Writing is an essential skill for this generation. Email, texting, written reports … A facility with language can only be a good thing. Since strong writing shares several traits, the good news is that even if writing isn’t your thing, there are still many things you can do to help your child become a strong writer. We’ll take them one at a time over the next several weeks.
One of the simplest traits of good writing is WORD CHOICE. The better your child’s vocabulary, the more words they have at their disposal. Think of it like crayons for the color blue. You want your child to have more than one hue. You want her to be able to use navy blue, sky blue, indigo, azure… The more colors, the more nuance, the more powerful the writing will be.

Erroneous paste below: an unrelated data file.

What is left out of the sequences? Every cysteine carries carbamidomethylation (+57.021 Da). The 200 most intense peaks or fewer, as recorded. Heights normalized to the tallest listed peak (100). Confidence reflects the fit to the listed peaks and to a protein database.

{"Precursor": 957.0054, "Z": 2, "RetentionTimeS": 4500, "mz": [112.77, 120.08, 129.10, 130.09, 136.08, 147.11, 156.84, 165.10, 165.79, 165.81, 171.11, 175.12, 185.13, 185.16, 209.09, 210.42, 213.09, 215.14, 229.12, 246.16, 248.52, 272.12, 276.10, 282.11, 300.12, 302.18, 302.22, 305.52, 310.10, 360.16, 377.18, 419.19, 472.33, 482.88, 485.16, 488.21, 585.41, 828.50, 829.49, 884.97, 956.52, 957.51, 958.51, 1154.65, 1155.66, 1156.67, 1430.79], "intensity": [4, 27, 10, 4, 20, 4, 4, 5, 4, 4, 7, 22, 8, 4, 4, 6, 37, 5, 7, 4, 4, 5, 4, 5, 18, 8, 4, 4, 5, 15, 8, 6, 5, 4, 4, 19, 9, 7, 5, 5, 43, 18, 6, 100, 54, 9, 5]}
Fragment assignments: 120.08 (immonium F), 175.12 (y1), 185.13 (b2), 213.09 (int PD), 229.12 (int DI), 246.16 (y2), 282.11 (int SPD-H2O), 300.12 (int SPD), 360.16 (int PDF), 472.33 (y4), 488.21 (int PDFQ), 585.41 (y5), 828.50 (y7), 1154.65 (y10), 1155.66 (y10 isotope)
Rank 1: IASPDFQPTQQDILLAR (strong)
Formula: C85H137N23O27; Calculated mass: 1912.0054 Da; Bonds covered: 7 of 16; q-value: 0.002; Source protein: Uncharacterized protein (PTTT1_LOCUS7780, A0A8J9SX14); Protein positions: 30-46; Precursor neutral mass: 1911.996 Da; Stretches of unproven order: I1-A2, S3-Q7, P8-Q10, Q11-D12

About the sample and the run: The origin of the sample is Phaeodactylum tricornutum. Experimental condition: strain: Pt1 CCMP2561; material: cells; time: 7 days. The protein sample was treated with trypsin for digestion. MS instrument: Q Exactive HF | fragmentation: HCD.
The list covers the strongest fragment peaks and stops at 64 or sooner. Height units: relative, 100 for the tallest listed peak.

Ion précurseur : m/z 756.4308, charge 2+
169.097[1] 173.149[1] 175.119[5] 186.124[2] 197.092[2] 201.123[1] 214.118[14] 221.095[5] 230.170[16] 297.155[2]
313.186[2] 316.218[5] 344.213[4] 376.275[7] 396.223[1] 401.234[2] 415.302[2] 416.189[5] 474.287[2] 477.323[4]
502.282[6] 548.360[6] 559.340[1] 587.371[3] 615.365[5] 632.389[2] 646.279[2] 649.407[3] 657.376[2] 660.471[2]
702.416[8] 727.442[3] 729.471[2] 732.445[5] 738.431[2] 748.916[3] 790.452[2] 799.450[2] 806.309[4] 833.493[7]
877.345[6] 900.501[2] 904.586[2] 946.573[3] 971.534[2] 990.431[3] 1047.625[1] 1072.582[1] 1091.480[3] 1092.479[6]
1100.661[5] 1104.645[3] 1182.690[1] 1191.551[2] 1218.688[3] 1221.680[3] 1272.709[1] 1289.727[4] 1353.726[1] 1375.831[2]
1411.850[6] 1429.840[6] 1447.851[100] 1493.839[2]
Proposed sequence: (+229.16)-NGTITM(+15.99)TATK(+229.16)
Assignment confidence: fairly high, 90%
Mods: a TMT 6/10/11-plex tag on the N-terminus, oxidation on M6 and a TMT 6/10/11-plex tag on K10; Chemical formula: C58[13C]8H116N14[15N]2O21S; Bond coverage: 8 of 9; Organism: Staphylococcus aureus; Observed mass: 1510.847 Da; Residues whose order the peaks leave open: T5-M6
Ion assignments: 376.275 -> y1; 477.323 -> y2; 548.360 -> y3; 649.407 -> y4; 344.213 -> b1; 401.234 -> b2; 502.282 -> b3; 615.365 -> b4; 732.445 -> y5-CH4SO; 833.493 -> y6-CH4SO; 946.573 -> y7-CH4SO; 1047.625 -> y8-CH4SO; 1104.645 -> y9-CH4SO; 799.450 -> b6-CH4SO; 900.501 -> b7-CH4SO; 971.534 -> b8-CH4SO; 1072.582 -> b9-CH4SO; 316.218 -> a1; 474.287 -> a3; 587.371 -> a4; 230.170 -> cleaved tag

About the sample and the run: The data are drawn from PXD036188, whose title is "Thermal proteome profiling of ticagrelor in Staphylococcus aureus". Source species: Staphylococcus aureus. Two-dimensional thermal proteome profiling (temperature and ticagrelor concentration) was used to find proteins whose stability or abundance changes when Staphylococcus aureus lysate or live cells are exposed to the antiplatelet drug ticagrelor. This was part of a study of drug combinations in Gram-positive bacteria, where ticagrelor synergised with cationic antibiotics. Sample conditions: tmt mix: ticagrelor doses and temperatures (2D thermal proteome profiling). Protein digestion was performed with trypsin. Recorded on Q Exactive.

Where to start with the older crowd? Explain that words are just containers for ideas and concepts. They get us close to what we mean but not all the way there. “Angry” is a good example. We can use “angry”, “very angry,” or “so angry I couldn’t believe it.” Wouldn’t it be better to know words like “angry,” “irate,” or “furious”? Words that give us just the right shade of meaning?
A good thesaurus like the Scholastic Children’s Thesaurus has synonyms and definitions. Pick a word and make a game out of using the synonyms. The more often you do this, the stronger your child’s writing will become.